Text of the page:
F-18-fluoromisonidazole uptake in advanced stage non-small cell lung cancer: A voxel-by-voxel PET kinetics study

McGowan, Daniel R, Macpherson, Ruth E, Hackett, Sara L, Liu, Dan, Gleeson, Fergus V, McKenna, W Gillies, Higgins, Geoff S and Fenwick, John D
(2017) F-18-fluoromisonidazole uptake in advanced stage non-small cell lung cancer: A voxel-by-voxel PET kinetics study. MEDICAL PHYSICS, 44 (9). 4665 - 4676.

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Purpose The aim of this study was to determine the relative abilities of compartment models to describe time‐courses of 18F‐fluoromisonidazole (FMISO) uptake in tumor voxels of patients with non‐small cell lung cancer (NSCLC) imaged using dynamic positron emission tomography. Also to use fits of the best‐performing model to investigate changes in fitted rate‐constants with distance from the tumor edge. Methods Reversible and irreversible two‐ and three‐tissue compartment models were fitted to 24 662 individual voxel time activity curves (TACs) obtained from tumors in nine patients, each imaged twice. Descriptions of the TACs provided by the models were compared using the Akaike and Bayesian information criteria (AIC and BIC). Two different models (two‐ and three‐tissue) were fitted to 30 measured voxel TACs to provide ground‐truth TACs for a statistical simulation study. Appropriately scaled noise was added to each of the resulting ground‐truth TACs, generating 1000 simulated noisy TACs for each ground‐truth TAC. The simulation study was carried out to provide estimates of the accuracy and precision with which parameter values are determined, the estimates being obtained for both assumptions about the ground‐truth kinetics. A BIC clustering technique was used to group the fitted rate‐constants, taking into consideration the underlying uncertainties on the fitted rate‐constants. Voxels were also categorized according to their distance from the tumor edge. Results For uptake time‐courses of individual voxels an irreversible two‐tissue compartment model was found to be most precise. The simulation study indicated that this model had a one standard deviation precision of 39% for tumor fractional blood volumes and 37% for the FMISO binding rate‐constant. Weighted means of fitted FMISO binding rate‐constants of voxels in all tumors rose significantly with increasing distance from the tumor edge, whereas fitted fractional blood volumes fell significantly. When grouped using the BIC clustering, many centrally located voxels had high‐fitted FMISO binding rate‐constants and low rate‐constants for tracer flow between the vasculature and tumor, both indicative of hypoxia. Nevertheless, many of these voxels had tumor‐to‐blood (TBR ) values lower than the 1.4 level commonly expected for hypoxic tissues, possibly due to the low rate‐constants for tracer flow between the vasculature and tumor cells in these voxels. Conclusions Time‐courses of FMISO uptake in NSCLC tumor voxels are best analyzed using an irreversible two‐tissue compartment model, fits of which provide more precise parameter values than those of a three‐tissue model. Changes in fitted model parameter values indicate that levels of hypoxia rise with increasing distance from tumor edges. The average FMISO binding rate‐constant is higher for voxels in tumor centers than in the next tumor layer out, but the average value of the more simplistic TBR metric is lower in tumor centers. For both metrics, higher values might be considered indicative of hypoxia, and the mismatch in this case is likely to be due to poor perfusion at the tumor center. Kinetics analysis of dynamic PET images may therefore provide more accurate measures of the hypoxic status of such regions than the simpler TBR metric, a hypothesis we are presently exploring in a study of tumor imaging versus histopathology.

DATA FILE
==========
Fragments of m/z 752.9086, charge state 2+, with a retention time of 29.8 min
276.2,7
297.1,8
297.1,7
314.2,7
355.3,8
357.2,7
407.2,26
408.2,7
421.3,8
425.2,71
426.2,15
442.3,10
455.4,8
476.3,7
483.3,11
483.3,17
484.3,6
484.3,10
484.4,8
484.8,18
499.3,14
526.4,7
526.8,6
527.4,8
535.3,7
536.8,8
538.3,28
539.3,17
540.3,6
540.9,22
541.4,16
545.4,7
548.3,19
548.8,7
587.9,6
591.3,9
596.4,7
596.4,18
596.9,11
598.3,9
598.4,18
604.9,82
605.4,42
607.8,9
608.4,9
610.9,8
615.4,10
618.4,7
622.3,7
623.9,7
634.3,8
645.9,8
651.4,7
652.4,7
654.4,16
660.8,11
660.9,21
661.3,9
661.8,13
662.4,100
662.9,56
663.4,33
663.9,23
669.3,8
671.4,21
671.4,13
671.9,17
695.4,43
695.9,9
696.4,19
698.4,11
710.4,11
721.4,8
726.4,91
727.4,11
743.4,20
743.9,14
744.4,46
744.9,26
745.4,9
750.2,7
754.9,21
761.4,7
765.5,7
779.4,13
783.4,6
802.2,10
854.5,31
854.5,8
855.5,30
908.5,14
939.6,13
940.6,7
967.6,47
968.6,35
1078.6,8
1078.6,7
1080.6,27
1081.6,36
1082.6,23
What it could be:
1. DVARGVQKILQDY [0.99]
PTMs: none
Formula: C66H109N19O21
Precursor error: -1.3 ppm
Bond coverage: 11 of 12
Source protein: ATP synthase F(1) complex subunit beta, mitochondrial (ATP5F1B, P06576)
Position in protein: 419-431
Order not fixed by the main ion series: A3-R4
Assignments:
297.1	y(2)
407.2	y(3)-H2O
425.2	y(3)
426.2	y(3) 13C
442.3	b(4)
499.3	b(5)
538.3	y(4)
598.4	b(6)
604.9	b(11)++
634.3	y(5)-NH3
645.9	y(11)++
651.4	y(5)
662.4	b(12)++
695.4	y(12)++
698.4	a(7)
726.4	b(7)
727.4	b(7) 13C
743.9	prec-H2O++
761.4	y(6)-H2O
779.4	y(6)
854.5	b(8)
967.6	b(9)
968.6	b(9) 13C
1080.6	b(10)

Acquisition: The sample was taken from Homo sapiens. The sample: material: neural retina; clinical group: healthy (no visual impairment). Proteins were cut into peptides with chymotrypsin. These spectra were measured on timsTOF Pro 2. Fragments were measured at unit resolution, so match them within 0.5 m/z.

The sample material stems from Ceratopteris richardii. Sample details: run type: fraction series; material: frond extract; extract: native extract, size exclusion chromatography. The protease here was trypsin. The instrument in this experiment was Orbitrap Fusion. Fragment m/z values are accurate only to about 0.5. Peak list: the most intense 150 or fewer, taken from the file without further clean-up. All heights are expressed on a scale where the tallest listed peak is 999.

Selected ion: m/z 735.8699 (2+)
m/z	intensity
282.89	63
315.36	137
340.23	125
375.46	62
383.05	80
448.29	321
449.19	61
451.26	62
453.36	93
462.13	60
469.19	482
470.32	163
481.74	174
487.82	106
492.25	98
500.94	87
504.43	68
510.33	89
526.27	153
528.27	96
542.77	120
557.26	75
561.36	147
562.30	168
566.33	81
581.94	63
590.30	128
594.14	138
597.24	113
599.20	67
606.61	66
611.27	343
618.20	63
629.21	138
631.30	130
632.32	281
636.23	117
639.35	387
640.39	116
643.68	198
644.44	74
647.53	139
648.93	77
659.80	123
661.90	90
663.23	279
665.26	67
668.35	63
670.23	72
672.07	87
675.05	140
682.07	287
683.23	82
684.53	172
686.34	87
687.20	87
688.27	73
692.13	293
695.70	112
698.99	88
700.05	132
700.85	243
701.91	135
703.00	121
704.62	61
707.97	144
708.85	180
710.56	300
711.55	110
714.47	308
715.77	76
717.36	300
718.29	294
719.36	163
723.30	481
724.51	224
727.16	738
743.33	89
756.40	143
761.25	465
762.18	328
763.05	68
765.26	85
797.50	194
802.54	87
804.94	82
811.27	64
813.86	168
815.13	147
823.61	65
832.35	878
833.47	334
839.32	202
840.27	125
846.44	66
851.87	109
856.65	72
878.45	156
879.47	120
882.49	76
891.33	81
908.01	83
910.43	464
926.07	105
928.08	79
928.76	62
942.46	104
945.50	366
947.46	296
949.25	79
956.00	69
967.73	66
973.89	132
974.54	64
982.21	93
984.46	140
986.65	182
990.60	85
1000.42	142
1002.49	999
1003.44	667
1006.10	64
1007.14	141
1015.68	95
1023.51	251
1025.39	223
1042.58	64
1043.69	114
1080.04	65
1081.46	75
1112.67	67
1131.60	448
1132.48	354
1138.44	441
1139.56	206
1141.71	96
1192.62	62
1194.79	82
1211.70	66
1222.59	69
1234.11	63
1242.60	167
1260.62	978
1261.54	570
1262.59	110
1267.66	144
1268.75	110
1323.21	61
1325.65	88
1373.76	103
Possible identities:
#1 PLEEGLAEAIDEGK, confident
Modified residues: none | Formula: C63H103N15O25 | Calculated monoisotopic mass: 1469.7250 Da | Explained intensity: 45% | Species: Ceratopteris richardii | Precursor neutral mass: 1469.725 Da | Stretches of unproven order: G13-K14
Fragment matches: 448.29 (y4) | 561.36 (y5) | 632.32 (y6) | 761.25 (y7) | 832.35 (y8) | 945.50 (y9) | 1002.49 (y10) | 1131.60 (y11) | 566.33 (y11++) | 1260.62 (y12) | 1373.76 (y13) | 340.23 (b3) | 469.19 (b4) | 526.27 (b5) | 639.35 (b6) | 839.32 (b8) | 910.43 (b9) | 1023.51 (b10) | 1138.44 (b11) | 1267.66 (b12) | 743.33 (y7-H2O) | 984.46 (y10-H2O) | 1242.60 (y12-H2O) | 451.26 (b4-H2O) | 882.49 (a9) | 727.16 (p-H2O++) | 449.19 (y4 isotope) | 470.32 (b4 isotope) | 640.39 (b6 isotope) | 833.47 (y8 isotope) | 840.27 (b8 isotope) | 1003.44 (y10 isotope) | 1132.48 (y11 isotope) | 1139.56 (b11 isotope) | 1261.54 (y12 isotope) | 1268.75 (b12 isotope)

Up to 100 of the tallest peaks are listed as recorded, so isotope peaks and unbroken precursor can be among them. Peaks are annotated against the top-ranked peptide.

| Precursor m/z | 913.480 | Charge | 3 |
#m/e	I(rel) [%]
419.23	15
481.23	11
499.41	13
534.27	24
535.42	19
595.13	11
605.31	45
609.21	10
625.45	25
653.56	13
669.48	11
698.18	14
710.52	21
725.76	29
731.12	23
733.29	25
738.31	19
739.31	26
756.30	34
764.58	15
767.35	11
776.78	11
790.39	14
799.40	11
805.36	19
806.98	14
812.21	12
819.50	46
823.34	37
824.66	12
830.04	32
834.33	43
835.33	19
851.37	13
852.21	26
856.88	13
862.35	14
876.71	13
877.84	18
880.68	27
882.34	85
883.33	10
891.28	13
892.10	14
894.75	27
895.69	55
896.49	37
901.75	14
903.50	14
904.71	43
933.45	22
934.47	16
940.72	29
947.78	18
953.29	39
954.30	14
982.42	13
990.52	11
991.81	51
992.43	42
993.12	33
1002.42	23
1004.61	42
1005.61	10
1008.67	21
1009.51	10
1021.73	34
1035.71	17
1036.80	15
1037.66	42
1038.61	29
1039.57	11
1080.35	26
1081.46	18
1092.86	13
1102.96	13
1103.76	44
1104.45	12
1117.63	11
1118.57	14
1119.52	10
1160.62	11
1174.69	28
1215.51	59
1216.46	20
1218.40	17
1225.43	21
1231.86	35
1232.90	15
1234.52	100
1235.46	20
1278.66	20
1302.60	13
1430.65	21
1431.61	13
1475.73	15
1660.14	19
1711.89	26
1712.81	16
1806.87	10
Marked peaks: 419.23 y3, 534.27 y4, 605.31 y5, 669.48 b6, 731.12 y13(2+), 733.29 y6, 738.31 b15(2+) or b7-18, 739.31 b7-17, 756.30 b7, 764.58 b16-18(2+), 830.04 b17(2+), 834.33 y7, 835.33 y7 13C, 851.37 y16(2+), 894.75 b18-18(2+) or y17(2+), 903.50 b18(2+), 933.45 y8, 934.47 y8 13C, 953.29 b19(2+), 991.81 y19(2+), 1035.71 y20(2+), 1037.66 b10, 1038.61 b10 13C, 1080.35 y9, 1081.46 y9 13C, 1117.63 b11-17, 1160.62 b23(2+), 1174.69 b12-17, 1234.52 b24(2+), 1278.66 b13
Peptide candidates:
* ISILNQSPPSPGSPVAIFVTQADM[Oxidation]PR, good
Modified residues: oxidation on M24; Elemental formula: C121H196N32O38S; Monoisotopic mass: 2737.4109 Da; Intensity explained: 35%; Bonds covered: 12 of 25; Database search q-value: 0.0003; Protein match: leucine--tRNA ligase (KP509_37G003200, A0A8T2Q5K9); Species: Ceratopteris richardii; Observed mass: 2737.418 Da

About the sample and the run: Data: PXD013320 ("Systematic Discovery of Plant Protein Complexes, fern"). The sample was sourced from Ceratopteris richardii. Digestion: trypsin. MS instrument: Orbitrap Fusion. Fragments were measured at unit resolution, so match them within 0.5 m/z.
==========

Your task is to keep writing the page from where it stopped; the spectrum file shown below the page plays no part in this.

Item Type: Article
Uncontrolled Keywords: compartment modeling, dynamic PET, FMISO, kinetics analysis, NSCLC
Depositing User: Symplectic Admin
Date Deposited: 07 Aug 2017 07:39
Last Modified: 01 Sep 2022 16:10
DOI: 10.1002/mp.12416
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URI: https://livrepository.liverpool.ac.uk/id/eprint/3008202